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Tesco must have thought Maidstone Council would back down in a head-to-head over the retail giant’s plans for a new supermarket in Staplehurst, but it was wrong.
In May last year, the council rejected an application from Tesco for a superstore on the site of the existing British Rail car parks at Staplehurst, with a new large commuter car park proposed to the north of the railway-line with access off George Street.
The council accepted that the store plan itself was satisfactory, but rejected the application because it felt the car park would be too intrusive in the countryside.
Meanwhile it granted permission for a rival store from Sainsbury's a few hundred yards down the road in Station Approach.
But Tesco is appealing the refusal and a government inspector will hold an investigation later this month.
The borough is usually reluctant to fight appeals, because if it loses there is always the risk it may be ordered to pay not only its own costs, but also those of the applicant.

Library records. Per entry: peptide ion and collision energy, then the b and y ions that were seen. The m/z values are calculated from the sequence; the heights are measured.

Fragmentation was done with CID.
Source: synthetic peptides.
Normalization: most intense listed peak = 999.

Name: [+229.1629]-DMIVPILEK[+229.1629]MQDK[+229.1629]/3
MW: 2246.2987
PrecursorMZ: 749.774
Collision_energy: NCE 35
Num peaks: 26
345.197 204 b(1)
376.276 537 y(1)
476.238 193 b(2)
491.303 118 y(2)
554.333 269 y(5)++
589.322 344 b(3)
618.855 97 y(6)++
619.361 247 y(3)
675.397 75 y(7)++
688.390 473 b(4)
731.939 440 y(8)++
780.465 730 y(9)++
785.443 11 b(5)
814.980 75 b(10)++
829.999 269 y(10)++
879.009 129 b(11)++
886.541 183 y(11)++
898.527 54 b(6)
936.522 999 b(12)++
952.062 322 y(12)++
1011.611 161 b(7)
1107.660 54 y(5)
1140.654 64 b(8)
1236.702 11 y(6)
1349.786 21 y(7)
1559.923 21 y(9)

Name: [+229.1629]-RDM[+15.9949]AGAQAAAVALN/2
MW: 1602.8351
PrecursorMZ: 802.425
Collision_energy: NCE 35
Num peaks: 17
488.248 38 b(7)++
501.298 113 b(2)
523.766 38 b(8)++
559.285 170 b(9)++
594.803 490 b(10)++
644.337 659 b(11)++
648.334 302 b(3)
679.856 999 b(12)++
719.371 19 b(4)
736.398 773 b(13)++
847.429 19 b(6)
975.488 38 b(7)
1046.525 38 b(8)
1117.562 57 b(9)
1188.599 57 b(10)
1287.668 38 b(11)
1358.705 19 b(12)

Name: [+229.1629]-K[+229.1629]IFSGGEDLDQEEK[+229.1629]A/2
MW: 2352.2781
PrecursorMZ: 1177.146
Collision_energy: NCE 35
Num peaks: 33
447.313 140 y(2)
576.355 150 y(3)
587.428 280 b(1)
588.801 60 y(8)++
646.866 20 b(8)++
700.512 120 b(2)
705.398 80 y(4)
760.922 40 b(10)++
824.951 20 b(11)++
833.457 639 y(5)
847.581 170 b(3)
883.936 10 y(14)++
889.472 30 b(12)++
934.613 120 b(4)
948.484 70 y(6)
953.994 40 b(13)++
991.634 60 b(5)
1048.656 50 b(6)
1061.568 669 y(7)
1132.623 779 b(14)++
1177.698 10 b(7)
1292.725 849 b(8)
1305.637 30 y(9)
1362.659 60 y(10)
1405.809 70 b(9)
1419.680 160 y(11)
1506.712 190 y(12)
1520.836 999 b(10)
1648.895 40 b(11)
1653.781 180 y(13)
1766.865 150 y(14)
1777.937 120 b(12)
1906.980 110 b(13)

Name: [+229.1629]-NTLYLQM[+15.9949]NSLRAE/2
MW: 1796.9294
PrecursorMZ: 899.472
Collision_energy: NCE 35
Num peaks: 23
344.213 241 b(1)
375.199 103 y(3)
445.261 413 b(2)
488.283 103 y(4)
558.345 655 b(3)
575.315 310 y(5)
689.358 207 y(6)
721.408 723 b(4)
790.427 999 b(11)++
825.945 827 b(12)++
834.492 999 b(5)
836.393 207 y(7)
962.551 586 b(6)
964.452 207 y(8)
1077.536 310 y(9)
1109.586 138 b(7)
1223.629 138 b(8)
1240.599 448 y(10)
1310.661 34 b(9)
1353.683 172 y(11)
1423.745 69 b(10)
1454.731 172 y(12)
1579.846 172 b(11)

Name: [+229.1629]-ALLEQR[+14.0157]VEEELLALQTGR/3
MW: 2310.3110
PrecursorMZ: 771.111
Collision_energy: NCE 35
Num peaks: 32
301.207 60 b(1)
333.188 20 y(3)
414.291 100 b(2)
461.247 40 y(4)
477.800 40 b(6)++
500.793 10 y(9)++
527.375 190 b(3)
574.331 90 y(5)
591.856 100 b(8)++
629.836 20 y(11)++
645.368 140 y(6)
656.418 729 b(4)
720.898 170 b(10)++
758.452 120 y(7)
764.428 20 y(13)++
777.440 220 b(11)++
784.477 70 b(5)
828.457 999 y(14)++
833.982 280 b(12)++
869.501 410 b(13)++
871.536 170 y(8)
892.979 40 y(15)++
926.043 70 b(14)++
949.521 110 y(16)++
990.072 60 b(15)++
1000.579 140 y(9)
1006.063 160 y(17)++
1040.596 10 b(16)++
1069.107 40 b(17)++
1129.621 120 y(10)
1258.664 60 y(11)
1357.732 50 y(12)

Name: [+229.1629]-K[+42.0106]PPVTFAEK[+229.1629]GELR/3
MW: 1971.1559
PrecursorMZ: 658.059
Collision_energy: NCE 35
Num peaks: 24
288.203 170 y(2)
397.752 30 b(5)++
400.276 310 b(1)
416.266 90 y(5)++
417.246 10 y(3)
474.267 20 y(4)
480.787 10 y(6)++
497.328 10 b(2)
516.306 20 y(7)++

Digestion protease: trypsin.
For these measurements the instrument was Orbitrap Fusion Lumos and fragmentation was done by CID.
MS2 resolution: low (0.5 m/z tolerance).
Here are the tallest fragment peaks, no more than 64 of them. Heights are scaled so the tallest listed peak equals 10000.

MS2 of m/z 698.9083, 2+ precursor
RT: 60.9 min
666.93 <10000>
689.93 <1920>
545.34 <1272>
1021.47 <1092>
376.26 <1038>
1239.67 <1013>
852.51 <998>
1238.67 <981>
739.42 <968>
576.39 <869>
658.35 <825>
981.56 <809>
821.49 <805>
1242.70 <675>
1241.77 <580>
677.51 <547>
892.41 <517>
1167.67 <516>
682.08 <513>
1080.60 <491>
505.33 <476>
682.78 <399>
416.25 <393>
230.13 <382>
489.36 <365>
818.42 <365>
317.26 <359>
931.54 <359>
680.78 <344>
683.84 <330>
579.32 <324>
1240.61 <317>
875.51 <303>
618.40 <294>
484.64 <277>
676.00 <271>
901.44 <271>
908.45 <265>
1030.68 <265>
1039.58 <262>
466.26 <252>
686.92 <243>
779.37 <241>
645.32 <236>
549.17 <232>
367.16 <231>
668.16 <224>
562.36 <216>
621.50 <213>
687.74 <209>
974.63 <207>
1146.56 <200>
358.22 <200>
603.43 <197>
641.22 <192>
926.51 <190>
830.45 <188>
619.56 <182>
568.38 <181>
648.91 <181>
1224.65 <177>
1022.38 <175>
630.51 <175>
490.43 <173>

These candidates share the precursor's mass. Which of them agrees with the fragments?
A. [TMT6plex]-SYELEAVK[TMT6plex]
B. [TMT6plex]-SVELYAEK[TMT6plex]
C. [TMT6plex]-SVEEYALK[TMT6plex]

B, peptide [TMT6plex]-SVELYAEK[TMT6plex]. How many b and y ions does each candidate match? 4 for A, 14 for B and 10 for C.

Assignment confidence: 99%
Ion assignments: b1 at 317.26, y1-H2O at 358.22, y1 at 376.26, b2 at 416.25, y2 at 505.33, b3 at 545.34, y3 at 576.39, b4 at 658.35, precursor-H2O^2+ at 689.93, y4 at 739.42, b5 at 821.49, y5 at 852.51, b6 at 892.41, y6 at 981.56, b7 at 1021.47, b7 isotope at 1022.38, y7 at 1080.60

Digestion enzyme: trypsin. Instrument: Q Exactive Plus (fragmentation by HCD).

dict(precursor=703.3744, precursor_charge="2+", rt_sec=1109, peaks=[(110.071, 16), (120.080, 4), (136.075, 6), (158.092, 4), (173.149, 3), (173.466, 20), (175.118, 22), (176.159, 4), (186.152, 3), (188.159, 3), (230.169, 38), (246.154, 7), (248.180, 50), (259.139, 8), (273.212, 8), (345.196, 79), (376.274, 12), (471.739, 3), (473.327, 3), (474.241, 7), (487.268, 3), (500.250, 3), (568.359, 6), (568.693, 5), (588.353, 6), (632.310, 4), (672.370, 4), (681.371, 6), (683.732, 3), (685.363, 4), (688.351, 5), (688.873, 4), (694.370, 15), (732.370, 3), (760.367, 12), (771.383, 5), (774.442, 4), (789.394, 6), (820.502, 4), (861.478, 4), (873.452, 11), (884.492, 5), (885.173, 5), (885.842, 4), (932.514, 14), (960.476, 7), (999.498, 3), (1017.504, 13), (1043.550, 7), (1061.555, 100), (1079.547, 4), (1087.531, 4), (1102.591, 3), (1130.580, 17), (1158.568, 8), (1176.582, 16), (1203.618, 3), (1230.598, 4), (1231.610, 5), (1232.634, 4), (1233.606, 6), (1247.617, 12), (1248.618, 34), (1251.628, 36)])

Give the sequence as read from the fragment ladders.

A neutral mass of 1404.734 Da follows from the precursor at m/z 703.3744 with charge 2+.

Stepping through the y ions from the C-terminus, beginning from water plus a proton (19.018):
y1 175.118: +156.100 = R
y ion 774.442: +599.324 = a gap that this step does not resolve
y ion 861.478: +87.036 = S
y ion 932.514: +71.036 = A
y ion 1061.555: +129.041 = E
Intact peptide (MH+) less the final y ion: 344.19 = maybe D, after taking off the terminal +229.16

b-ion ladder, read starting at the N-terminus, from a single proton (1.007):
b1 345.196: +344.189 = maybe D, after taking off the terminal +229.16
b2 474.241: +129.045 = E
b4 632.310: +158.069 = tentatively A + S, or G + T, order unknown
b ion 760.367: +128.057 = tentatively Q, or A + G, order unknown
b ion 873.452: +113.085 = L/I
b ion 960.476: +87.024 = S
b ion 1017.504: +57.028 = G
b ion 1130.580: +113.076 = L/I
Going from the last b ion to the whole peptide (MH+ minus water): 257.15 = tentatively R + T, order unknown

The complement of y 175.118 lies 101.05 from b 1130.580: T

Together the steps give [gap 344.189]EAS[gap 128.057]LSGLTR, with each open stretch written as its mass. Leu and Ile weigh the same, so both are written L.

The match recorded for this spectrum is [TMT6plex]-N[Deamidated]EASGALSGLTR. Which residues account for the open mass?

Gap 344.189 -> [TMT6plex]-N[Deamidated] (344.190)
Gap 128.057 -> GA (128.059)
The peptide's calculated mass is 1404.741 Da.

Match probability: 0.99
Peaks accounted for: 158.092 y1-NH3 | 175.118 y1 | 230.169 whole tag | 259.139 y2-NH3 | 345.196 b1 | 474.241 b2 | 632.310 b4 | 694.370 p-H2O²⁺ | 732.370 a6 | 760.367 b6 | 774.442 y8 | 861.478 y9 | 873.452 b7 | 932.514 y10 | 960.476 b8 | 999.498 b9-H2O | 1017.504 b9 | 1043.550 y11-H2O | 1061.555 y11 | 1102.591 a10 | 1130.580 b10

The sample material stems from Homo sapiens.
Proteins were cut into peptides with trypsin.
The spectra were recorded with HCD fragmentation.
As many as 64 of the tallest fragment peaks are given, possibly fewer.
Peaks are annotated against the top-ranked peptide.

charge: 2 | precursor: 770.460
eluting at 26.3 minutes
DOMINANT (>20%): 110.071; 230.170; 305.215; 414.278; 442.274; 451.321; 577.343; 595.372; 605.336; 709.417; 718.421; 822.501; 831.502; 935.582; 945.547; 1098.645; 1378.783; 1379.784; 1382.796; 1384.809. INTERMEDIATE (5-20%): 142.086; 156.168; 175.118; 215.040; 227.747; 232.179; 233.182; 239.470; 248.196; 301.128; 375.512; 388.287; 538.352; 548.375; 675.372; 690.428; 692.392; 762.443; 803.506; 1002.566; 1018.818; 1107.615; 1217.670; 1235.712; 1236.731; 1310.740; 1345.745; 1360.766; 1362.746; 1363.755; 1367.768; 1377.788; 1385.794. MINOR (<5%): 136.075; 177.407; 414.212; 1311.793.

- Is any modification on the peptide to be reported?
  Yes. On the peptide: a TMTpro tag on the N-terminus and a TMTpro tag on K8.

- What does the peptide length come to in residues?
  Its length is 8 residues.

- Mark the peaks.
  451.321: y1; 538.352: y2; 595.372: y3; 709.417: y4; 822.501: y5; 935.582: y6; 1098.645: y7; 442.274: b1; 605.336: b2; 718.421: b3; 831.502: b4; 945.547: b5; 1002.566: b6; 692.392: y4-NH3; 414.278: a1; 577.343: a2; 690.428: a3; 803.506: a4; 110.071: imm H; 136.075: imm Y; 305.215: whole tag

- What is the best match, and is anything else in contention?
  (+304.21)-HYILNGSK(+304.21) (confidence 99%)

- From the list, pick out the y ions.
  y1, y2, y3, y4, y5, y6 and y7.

Tesco simultaneously submitted a revived plan for consideration by the council’ planning committee last Thursday, with a reduced number of car parking spaces to make room for extra landscaping.
Tesco’s corporate affairs manager Beth Greenhouse assured members the firm was still prepared to build at Staplehurst even with the Sainsbury’s store going ahead.
Staplehurst ward councillor Richard Lusty spoke strongly in Tesco’s support, arguing that the chance to revitalise the rail station was too important to miss.
He said the council also had to take note of the needs of the extra 3,000 residents the village would have to take as a result of the 905 extra homes destined for Staplehurst in the borough council’s Draft Local Plan.
But Staplehurst resident Dave Staunton-Lambert warned that Tesco was proposing to build Kent’s third largest rail car-park between two breeding ponds for great crested newts and Staplehurst Parish Council also warned that the site of the car park regularly flooded and drained into a stream that went into the River Beult.
Cllr Neal Kemp said that allowing development could have a disastrous impact on villages further downstream (such as Yalding).
Cllr Tony Harwood (Lib Dem) and Cllr Richard Ash (Con) lead objections to the plans, saying that developing north of the rail-line was a step too far.
The plan was rejected by 10 votes to nil, with three abstentions.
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